Open the Owl is an adapation of a folk tale of a man turned into a night bird for being so wicked.
He strikes a deal with a desperate and ambitious pauper, who he enlists to help him become human again. In director Renaud Herbin’s revision of the 1936 version of The Owl Castle, the pain of the process is less fairy-tale-like. In fact, it is excruciating for both of them.
Herbin has intrigued audiences with his rewrite of this age-old tale of ruse, manipulation and ambition and hoped to give spectators a taste of independence.
His 21st-century stage concept deploys cameras on rails which project images of the puppets and the scenery on either side of a stage. The stage suddenly comes apart from front to back. As the small, TV-size puppet stage opens, sliding behind the audience, they are gently encouraged to move forward.
Herbin’s aim is to find a new way to consider puppets.
“The camera moves automatically, there’s no human intervention," he explains. "The image is continuous. And I believe that puppetry is able to go very deep and very fast in a profound way to consider the human being. For me technology is just a tool not the object of the show.”
The two Slovenian puppeteer-actors are revealed. They pluck and lift or drop the strings of the 10cm-high puppets as Herbin draws the audience physically closer to the core of the action, the puppets and the feathers with each scene.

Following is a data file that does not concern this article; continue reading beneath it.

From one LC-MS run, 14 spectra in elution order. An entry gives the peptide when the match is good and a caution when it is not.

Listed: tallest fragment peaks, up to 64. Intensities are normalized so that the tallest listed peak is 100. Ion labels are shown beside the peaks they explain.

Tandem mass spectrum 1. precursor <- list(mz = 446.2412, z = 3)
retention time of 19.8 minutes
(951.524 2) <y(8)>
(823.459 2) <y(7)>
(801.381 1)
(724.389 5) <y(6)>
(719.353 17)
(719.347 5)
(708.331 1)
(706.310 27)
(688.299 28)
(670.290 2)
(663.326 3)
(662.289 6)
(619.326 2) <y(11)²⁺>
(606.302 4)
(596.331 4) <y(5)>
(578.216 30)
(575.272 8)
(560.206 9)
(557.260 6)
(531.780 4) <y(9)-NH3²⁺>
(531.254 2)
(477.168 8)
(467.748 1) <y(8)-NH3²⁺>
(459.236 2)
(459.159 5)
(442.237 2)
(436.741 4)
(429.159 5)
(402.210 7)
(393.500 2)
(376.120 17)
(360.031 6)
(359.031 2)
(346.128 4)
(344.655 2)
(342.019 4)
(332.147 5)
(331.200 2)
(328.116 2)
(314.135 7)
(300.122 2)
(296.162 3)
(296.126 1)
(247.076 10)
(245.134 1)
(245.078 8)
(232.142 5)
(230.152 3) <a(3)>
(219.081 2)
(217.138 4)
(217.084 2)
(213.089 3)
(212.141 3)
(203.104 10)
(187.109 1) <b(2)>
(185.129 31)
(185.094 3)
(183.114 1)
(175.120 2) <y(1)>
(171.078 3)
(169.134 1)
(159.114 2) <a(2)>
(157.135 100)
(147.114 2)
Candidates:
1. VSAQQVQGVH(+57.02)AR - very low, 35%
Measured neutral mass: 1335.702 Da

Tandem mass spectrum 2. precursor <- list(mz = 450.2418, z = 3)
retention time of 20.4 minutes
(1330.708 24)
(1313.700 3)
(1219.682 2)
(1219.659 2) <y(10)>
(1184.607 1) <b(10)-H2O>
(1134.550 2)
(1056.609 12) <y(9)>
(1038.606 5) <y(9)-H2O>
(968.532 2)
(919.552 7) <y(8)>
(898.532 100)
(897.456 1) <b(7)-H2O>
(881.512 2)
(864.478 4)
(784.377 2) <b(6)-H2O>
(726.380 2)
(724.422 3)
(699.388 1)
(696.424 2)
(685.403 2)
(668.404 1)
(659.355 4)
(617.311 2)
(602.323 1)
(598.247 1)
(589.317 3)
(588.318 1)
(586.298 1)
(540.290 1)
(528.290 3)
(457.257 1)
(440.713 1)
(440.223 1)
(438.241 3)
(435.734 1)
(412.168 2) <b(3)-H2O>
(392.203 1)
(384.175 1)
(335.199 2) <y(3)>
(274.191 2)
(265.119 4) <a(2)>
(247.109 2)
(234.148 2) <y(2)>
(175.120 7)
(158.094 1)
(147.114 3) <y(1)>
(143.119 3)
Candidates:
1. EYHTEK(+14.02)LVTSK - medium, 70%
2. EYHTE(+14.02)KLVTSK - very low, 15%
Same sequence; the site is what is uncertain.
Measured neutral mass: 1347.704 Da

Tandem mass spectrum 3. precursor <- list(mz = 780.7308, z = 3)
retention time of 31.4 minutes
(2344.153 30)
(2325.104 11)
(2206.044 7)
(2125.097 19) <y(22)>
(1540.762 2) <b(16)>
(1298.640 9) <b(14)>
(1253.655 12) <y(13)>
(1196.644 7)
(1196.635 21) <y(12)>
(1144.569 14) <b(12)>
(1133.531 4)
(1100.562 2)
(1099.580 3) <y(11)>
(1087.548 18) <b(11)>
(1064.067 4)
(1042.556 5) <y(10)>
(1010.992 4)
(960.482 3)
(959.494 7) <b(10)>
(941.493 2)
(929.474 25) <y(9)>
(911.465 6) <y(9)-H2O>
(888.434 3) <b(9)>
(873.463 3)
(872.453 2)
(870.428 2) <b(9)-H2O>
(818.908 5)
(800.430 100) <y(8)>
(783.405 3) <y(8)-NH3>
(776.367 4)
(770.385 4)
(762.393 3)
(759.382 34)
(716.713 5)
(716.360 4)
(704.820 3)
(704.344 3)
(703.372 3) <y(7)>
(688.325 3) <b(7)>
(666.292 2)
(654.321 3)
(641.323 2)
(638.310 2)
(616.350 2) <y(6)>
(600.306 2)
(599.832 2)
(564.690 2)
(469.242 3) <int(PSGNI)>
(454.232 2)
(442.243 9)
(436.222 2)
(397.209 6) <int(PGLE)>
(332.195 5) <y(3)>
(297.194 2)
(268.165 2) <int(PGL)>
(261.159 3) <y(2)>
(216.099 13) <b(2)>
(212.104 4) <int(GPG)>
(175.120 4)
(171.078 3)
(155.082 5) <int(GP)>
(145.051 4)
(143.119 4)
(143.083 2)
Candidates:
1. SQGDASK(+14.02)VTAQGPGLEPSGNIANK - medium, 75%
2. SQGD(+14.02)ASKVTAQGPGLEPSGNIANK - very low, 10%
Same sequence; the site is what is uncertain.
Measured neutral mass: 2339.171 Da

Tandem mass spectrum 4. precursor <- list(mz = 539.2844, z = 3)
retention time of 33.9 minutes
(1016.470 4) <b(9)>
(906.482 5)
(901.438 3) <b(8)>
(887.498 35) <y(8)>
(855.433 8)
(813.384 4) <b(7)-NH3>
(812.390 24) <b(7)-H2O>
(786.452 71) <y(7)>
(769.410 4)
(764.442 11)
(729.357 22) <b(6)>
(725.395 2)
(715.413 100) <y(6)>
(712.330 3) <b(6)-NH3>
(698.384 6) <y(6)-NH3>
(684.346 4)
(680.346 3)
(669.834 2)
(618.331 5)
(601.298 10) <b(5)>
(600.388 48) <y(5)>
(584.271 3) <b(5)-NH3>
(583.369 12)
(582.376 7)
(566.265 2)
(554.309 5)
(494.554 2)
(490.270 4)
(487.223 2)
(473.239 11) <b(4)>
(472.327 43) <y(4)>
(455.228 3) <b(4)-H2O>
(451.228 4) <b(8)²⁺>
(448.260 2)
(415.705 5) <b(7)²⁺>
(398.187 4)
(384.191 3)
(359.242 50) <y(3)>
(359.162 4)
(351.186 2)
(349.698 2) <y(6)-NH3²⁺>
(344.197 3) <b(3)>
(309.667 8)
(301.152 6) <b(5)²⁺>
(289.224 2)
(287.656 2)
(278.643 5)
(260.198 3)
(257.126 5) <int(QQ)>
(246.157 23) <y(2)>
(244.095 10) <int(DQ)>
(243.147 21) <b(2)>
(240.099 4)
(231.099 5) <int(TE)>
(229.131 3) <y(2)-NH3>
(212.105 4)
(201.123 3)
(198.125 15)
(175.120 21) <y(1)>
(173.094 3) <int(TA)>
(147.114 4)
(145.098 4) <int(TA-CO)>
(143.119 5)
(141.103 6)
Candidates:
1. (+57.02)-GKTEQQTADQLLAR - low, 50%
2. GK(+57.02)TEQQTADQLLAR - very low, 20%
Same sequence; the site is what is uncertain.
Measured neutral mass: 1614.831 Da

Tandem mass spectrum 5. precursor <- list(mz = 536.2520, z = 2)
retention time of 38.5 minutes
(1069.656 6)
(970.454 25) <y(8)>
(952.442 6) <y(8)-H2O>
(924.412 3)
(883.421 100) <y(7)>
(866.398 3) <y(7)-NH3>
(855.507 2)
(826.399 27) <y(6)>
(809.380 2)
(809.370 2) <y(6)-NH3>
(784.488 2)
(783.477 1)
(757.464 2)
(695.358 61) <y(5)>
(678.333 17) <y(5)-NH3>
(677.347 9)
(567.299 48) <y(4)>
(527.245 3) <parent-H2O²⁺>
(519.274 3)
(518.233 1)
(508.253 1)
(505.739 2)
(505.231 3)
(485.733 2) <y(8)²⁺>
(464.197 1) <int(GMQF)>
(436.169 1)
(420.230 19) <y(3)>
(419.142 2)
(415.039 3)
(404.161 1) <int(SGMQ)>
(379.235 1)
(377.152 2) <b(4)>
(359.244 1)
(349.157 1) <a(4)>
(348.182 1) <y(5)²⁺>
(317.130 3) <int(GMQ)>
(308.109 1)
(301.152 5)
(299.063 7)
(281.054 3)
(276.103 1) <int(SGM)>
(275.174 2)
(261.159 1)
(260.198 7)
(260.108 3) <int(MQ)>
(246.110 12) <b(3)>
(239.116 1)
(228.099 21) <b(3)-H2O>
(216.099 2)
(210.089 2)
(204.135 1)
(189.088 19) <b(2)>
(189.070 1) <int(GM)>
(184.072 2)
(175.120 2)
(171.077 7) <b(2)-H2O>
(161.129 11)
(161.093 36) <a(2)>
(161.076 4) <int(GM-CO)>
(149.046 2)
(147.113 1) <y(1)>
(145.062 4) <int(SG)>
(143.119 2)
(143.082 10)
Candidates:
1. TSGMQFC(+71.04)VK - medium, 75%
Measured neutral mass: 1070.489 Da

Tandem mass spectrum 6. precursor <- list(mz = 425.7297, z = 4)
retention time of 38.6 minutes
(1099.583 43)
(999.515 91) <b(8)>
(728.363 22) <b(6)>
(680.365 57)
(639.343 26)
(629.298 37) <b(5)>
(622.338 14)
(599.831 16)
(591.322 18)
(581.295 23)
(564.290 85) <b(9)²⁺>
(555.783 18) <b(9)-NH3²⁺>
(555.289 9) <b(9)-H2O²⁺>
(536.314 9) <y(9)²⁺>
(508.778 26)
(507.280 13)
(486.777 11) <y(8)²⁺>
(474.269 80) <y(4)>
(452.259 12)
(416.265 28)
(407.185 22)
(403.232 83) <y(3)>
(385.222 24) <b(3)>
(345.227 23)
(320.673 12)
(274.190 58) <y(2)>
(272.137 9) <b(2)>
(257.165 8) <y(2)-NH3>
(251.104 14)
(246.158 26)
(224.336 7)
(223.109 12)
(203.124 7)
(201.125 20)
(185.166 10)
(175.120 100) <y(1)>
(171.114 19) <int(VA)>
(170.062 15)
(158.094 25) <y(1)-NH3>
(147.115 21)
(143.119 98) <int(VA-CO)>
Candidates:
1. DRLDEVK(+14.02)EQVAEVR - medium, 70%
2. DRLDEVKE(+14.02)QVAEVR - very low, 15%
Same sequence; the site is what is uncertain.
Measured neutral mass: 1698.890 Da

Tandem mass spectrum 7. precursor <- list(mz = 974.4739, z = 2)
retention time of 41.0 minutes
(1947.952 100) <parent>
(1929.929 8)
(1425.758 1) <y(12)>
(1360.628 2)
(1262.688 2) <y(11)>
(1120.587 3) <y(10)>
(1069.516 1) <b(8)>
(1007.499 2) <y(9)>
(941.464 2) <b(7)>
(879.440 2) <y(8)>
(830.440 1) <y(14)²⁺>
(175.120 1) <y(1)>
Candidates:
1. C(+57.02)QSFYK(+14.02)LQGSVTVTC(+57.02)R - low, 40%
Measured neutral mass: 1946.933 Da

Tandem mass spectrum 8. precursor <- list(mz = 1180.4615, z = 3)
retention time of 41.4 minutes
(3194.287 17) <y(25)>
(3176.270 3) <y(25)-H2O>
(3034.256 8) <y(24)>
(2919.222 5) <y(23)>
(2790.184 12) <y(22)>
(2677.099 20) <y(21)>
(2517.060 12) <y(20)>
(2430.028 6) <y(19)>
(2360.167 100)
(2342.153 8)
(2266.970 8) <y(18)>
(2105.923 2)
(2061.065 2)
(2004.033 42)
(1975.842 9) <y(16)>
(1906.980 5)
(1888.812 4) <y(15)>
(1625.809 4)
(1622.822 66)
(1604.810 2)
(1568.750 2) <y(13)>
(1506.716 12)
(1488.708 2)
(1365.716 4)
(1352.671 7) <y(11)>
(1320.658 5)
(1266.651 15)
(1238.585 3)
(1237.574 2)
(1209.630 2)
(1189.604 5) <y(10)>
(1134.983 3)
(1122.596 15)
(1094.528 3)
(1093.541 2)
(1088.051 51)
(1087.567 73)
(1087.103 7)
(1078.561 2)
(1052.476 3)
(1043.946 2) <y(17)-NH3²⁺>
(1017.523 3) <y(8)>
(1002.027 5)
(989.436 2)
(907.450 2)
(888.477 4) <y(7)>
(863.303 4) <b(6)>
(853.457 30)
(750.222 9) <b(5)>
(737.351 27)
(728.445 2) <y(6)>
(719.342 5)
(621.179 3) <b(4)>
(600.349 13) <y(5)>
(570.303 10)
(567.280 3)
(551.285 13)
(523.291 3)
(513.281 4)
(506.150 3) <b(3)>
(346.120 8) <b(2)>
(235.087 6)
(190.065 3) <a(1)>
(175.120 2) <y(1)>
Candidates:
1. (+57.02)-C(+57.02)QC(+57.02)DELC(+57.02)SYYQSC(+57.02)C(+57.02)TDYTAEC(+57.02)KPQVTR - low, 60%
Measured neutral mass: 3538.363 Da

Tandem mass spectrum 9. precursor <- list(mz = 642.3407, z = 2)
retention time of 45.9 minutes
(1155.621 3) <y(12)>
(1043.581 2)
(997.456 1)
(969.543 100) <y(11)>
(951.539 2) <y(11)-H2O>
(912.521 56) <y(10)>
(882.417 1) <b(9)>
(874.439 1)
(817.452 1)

In this piece the audience is challenged to think differently about their own relationship with the stage, with illusion and reality. The images projected on the screens from the moving cameras, divert the spectators’ attention from the 'real-life’ puppets.
Choose a point of view
“As a spectator I like to be able to choose and invent my own story," Herbin says. "It’s not important if everyone can see the same thing at the same time. We have to choose. To choose a point of view. We have to take a position in the space, and be confident with our faculty to connect with an image or a movement.”
The tiny string puppets are copies of those made in the early 20th century by the founder of the Lubjiana Puppet Theatre, Milan Klemencic.
The theatre commissioned the piece from Herbin as part of the celebrations for its 70th anniversary.
“I discovered the reserves of the puppet theatre and I fell in love with those tiny, detailed, costumed puppets," he recalls. "I decided to take them out of their traditional register.”
The current manager of the Theatre in the Slovene capital, Ajda Rooss proudly shared a historical anecdote, “Klemencic made the puppets so that they could be seen by friends and family in his own living room. And that was the beginning of the Lubijana Puppet Theatre.”
Herbin’s premières in September mixed history and the present in different ways. His Au Milieu (In the Middle), a piece for a solo puppet premièred in the St Rémi Church in Charleville-Mézières. It travels to the less voluminous and more standardly atmospheric Théâtre des Amandiers in the Paris suburb of Nanterre in 2018.